Marissa Walcott named female athlete of the year

(Andrea Bárcenas/AQ)

Marissa Walcott’s third season with the Tommies women’s rugby team ended short when she broke her nose and got a concussion in the same tackle.

(Andrea Bárcenas/AQ)
(Andrea Bárcenas/AQ)

She took the time to recover, and suited up for the Fredericton Loyalists rugby club the following summer.

The next August she gave birth to her son Abel. She was back on the field with the Loyalists a month later.

Walcott wasn’t letting a knock to the head or having a baby keep her from playing rugby.

“People thought I was kind of crazy,” Walcott said. “My team was excited. I was definitely a lot slower though.”

Walcott graduated from STU last spring, and is now in the social work program. She’s a mother, a student and the 2014-2015 St. Thomas female athlete of the year.

“I was super surprised and really excited,” she said. “For a fall sport, the season goes by so fast – you kind of feel like everybody’s forgotten about you by the time the banquet rolls around.”

Growing up, the Oromocto native played a variety of different sports. From judo and wrestling to volleyball and field hockey, Walcott has a diverse athletic resume. Her older brother played rugby, and she was fascinated by the sport, so she showed up to practice with the Loyalists women’s team when she was just 13 years old.

“I wasn’t allowed to play games,” she said. “It wasn’t until I was 14 that I actually got to play a few games.”

Since then, lacing up the rugby cleats is something Walcott has learned to appreciate.

“It’s taught me how to be tough,” she said. “You can break your nose and keep going… There’s always something you can do on the rugby field.”

Being tough is something Walcott knows about all too well.  Walcott juggles being a student, an athlete and a parent.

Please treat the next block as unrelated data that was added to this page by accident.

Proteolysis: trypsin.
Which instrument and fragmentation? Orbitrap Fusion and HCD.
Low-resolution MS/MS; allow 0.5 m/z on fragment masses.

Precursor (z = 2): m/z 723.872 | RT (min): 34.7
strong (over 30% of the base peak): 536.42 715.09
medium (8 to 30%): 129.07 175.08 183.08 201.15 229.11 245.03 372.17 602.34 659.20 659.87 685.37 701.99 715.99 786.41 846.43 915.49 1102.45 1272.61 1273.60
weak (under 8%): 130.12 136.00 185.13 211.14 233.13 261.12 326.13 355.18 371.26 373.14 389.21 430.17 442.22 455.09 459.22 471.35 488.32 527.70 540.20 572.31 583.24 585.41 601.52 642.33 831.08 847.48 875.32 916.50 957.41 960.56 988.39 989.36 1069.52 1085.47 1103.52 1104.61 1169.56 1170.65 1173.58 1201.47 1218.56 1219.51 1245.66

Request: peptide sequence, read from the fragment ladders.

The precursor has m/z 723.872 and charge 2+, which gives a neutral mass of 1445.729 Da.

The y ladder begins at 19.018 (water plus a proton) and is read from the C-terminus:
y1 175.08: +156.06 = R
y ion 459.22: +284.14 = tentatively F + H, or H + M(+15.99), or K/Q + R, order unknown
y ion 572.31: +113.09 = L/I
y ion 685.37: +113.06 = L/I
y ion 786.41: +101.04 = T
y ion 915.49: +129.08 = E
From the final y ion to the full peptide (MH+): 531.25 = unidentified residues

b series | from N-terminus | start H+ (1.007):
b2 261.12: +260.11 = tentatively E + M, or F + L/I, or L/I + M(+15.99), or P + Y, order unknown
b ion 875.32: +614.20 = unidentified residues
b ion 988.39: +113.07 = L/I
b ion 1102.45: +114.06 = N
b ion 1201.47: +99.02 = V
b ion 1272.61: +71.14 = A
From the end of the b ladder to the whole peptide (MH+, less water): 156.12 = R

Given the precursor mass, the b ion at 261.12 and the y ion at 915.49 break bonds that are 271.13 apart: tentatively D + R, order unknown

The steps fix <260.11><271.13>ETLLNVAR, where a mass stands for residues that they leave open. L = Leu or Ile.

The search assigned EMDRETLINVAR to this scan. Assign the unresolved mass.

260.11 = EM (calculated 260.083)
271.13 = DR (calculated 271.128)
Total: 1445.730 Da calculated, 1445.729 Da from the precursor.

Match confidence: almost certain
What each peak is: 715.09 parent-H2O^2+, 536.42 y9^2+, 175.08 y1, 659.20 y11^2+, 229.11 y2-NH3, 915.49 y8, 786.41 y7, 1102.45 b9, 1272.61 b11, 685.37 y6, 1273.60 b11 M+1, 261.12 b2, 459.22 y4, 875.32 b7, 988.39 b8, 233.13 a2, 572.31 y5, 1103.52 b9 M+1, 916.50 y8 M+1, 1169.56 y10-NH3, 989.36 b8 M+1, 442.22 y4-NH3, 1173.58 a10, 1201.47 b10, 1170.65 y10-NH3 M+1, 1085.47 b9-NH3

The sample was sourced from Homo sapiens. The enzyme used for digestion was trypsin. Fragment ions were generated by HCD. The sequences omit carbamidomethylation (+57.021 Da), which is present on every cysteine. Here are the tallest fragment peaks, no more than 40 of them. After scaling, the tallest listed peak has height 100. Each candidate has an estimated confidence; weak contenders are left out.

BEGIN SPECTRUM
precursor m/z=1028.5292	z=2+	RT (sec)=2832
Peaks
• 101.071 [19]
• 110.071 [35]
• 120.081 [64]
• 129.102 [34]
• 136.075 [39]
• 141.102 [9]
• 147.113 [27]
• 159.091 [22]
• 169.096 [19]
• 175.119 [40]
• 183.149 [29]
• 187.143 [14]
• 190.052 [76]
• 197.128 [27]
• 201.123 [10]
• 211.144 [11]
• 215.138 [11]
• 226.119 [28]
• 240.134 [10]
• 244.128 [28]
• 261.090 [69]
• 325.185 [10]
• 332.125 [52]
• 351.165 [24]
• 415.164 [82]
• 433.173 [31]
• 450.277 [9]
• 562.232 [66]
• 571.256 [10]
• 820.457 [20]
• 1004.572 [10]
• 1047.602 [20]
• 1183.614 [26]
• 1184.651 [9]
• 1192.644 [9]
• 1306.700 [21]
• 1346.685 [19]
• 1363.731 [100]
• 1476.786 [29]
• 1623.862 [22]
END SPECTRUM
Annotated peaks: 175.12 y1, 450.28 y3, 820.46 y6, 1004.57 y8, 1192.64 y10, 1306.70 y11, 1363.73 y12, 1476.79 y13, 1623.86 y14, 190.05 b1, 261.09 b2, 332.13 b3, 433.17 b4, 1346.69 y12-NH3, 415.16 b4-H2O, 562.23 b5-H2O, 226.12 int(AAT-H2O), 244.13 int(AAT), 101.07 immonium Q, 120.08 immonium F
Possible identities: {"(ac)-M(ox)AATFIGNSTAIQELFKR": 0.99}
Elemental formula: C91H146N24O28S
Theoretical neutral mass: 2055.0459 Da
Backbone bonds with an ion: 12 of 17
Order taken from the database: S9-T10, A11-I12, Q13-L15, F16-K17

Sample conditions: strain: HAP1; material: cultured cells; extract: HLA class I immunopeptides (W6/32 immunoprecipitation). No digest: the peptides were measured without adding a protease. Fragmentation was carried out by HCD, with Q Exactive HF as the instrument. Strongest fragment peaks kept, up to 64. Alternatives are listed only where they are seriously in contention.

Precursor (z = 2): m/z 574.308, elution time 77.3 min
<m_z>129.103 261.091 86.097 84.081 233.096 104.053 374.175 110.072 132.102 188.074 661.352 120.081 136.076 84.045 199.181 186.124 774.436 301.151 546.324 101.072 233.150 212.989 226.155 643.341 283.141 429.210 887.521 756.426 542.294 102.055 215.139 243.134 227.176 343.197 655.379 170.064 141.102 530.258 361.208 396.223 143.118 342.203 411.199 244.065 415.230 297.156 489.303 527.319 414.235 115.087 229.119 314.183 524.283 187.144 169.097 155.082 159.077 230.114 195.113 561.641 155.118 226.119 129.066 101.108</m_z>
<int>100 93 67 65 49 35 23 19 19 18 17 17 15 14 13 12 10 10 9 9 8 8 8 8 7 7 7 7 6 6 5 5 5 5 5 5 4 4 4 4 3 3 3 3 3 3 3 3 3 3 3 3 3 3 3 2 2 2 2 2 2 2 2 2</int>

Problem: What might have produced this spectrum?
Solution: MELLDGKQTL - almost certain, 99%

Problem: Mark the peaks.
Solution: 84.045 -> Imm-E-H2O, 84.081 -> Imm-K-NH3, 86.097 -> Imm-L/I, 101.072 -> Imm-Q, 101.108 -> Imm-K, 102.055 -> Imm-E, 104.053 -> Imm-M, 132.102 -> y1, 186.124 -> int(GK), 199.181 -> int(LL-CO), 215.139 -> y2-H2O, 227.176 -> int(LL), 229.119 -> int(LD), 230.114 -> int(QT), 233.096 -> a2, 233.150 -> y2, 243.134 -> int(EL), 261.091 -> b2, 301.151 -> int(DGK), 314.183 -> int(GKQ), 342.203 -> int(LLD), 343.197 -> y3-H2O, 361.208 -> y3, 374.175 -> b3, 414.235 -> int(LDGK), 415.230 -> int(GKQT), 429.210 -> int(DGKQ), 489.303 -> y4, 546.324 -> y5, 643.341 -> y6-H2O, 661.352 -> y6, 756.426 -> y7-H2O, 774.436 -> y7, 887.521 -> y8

“It was definitely a balancing act,” she said. “School is supposed to come first, but then Abel comes first before anything. And then rugby, I want it to come before school but that doesn’t work out all the time.”

Since she began playing at STU, Walcott has helped lead the Tommies to three ACAA championship games. She’s won two banners with the team – the third slipped away when the Tommies were defeated by Mount Allison in the fall.

Walcott enjoys the quality of rugby the ACAA has to offer, but the main reason she likes playing at STU is because of the people she plays with.

“The group of girls we have are so dedicated – they’ll do anything for you,” she said.

When she gave birth to her son, Walcott’s teammates provided a valuable support network.

“There were a lot of times I brought Abel to practice with me,” she said. “On Wednesdays, I didn’t have a baby sitter, so it was just me and him running up the sidelines with a stroller.”

Along with being named female athlete of the year, Walcott was also named the Tommies’ most valuable player and an ACAA all-star.

Since Walcott took a year off, it means she will still have another year of eligibility playing with the Tommies in the ACAA. She’s looking forward to another season with a group that has made her experience at STU successful and enjoyable.

“I just like being around my team,” she said. “Once you’re around them so much, they become your core group of friends.”